Jews, like Blacks, have been the objects of convulsive and systematic persecution for at least two millennia. If Benzion Netanyahu is right, it may go back even farther, all the way to the enslavement in Egypt. Persecution and unpredictable danger to life and limb remain common in the lives of Blacks and Jews. Although there is less of a threat of bodily danger in present-day America, the attack at the Tree of Life synagogue attests to the fact that Jews are still vulnerable to sudden attacks on their communal integrity and viability. The question then becomes: is the nature of the threat the same for both groups? Is invisibility―which the parents in the book desperately try to teach their children―or its metaphorical counterpart a tenable solution for very real children and adults who cannot escape to the imaginary world of fiction?
In Mott’s book, many of the characters are intensely black with ebony-colored skin that seems, in his evocative image, to absorb the light around them. Jews come in assorted colors, but―until the recent rescue of Ethiopian Jewry and their entry into Israeli society―very dark black skin was extremely uncommon among Jews. This gave most Jews a similar appearance to their neighbors as well as the possibility of blending into one another.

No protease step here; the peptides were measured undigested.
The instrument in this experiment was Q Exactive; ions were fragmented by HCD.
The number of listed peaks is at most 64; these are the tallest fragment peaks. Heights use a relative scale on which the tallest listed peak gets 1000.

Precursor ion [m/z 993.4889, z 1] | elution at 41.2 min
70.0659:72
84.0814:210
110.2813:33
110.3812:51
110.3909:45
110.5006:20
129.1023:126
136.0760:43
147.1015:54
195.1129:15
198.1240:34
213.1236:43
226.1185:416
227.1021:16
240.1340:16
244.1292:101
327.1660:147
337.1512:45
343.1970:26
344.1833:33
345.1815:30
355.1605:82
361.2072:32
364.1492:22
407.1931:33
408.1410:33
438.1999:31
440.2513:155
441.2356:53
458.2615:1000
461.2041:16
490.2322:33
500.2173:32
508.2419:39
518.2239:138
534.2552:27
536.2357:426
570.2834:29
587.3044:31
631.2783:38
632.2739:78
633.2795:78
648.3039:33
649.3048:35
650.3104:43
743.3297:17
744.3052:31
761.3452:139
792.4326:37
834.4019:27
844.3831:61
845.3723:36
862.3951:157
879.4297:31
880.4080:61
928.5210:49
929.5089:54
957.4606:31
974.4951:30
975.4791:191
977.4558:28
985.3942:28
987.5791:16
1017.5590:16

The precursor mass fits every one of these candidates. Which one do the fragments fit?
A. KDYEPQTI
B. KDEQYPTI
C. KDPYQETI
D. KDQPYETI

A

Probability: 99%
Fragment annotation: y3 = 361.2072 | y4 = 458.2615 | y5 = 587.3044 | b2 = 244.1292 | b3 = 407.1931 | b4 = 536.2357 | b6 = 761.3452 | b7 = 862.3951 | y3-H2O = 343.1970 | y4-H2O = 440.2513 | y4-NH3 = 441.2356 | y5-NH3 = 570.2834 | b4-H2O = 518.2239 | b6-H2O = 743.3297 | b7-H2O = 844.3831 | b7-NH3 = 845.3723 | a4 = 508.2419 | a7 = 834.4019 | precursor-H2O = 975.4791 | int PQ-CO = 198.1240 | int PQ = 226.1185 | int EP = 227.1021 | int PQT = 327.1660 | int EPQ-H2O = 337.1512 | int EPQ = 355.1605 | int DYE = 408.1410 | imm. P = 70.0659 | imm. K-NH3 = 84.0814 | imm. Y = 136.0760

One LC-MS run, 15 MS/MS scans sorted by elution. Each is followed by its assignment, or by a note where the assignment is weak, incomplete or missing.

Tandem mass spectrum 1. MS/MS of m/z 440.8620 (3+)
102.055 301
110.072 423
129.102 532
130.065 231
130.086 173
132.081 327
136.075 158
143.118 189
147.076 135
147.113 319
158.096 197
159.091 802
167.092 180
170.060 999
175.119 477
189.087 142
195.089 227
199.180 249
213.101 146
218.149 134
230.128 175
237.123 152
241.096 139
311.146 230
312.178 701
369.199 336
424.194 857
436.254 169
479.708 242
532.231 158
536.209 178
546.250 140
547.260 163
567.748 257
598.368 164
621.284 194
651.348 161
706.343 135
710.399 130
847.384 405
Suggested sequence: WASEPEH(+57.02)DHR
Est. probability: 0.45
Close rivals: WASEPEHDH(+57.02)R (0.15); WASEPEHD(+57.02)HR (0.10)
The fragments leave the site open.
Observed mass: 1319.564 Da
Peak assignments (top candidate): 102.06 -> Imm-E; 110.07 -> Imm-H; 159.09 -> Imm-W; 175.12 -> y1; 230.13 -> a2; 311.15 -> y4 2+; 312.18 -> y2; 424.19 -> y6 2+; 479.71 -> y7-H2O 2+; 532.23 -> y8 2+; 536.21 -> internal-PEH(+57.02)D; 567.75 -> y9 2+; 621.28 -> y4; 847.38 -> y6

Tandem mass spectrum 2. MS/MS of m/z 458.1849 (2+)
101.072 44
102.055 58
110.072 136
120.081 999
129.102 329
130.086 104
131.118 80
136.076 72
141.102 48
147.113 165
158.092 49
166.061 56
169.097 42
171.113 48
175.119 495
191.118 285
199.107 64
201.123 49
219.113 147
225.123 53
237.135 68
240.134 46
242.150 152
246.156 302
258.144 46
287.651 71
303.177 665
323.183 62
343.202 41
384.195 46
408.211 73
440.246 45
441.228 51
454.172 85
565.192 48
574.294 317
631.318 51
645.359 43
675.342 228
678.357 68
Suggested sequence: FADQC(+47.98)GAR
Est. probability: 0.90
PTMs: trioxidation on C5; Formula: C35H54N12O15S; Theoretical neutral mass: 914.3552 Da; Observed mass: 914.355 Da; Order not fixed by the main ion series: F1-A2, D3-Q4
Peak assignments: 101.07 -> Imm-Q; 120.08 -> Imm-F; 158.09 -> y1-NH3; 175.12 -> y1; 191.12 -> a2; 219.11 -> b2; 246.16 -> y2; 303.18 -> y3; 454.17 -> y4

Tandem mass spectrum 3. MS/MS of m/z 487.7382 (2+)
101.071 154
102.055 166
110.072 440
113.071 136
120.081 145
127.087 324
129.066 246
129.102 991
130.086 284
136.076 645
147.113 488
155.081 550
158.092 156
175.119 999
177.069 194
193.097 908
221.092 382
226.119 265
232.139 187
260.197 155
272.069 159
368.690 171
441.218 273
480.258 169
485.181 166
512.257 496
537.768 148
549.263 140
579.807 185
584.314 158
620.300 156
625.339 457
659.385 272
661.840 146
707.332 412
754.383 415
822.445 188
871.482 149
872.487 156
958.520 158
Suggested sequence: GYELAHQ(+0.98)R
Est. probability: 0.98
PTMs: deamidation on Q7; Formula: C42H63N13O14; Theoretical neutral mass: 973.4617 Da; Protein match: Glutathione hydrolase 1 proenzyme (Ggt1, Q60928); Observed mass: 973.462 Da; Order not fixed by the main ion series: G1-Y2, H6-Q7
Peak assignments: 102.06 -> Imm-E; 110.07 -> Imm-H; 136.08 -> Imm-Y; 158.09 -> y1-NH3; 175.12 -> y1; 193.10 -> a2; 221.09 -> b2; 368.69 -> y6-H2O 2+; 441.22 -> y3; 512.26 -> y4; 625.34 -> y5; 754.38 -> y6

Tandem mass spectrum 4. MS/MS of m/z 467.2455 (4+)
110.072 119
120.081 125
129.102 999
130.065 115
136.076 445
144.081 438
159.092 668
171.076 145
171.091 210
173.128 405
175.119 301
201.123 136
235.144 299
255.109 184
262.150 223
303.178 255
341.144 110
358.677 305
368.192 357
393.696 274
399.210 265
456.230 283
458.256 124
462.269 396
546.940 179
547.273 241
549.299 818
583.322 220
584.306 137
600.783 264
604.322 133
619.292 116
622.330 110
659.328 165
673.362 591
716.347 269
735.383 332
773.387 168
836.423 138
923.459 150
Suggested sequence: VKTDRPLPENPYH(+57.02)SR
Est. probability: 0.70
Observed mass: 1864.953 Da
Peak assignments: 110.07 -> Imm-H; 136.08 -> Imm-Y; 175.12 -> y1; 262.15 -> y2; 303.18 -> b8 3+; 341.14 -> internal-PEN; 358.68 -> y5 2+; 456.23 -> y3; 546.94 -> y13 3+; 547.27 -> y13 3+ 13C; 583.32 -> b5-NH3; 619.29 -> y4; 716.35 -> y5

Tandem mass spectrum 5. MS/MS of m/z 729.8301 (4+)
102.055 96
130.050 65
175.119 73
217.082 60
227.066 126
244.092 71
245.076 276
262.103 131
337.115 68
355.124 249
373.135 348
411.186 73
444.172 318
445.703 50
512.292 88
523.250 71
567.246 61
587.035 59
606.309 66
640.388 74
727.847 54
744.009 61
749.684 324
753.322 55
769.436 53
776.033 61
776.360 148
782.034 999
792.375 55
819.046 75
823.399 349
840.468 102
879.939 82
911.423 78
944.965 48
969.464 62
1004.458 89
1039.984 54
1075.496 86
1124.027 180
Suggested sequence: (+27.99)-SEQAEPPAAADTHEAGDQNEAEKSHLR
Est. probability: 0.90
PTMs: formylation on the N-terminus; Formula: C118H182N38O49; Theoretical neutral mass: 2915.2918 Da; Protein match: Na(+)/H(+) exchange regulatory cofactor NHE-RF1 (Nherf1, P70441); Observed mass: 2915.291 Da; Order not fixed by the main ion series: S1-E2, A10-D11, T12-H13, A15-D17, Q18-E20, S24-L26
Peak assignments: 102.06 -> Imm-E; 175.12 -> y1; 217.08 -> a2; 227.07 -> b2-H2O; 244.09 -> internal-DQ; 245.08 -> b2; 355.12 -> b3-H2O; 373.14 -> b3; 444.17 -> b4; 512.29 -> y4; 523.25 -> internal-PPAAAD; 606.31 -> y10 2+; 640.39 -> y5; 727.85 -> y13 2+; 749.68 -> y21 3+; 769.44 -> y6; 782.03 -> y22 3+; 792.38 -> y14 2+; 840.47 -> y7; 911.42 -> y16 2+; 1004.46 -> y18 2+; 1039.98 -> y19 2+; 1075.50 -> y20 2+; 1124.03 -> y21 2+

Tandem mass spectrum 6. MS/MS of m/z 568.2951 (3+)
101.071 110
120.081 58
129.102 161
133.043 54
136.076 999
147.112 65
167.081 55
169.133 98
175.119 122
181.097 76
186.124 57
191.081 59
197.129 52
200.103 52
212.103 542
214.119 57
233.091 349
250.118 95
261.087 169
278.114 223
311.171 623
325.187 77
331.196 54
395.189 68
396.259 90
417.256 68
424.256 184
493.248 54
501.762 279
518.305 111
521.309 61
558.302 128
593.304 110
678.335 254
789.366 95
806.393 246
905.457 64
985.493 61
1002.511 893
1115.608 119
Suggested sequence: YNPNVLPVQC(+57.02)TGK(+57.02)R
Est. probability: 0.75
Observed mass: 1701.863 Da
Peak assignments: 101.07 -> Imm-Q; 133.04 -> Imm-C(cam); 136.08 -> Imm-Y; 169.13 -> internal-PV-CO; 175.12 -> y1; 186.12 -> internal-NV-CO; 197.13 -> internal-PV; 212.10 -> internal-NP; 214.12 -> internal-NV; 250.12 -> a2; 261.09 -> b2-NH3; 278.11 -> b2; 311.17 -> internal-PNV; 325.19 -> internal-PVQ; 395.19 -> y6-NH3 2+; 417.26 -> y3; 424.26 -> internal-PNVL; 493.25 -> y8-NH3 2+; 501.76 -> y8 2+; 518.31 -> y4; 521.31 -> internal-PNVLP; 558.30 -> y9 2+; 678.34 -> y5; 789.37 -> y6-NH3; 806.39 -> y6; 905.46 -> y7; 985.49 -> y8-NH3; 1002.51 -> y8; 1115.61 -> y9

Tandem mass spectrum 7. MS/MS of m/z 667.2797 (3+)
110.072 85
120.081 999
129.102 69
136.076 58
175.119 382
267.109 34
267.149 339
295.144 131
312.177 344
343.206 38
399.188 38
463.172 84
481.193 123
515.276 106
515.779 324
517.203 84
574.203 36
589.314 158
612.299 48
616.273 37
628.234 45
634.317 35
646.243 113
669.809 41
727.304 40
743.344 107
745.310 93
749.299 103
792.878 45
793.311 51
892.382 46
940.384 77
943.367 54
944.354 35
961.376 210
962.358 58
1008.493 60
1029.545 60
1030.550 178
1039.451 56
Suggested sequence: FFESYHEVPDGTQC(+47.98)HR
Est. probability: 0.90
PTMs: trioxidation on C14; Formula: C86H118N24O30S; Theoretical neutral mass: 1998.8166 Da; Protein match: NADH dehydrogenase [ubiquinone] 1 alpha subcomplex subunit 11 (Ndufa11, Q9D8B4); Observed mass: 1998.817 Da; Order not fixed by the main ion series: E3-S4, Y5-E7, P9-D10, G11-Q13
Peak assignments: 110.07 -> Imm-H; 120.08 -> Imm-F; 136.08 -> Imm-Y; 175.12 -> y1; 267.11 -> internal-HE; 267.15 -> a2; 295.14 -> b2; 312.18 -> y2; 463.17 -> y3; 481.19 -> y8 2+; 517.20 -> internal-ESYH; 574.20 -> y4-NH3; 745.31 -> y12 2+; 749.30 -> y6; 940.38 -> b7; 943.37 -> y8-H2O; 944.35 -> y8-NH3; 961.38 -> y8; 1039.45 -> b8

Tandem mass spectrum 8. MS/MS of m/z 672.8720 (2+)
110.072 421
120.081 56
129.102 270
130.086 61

The Jews’ work situation, on the other hand, was different. In the early modern period through most of the nineteenth century, as ownership of land and access to agricultural work became increasingly difficult, Jews migrated to urban areas. Once there, a considerable number of Jews engaged in activities that were open to them, such as moneylending and commerce―work that was essential for a smoothly functioning economy. In these roles, they were visible members of their communities. To be sure, many Jews still lived in small towns and villages, off the beaten track, isolated from the surrounding population and, in theory, beyond the hostile gaze of outsiders. But the entry of Jews into every part of the workforce, including finance, education, medicine, and entertainment―especially in the United States―meant that they could not hide on the sidelines. For Blacks, it was the opposite. Their skin color stood out, but they were “invisible” in another way. Black people were almost uniformly shunted to the outskirts of society in the United States. Before the Civil War, they mainly lived in rural areas, performed back-breaking work on cotton-producing fields, and held menial jobs in plantation homes out of sight of their community. There were some free Blacks in the South who were educated and owned land, and they were recognized citizens in their communities. But they were the exception, and even they could be taken off the street by bounty hunters at any time and sold into slavery. With the migration of Blacks to the North, they settled in large urban areas―though they lived in restricted areas―and were consigned to poor-paying, low-visibility jobs.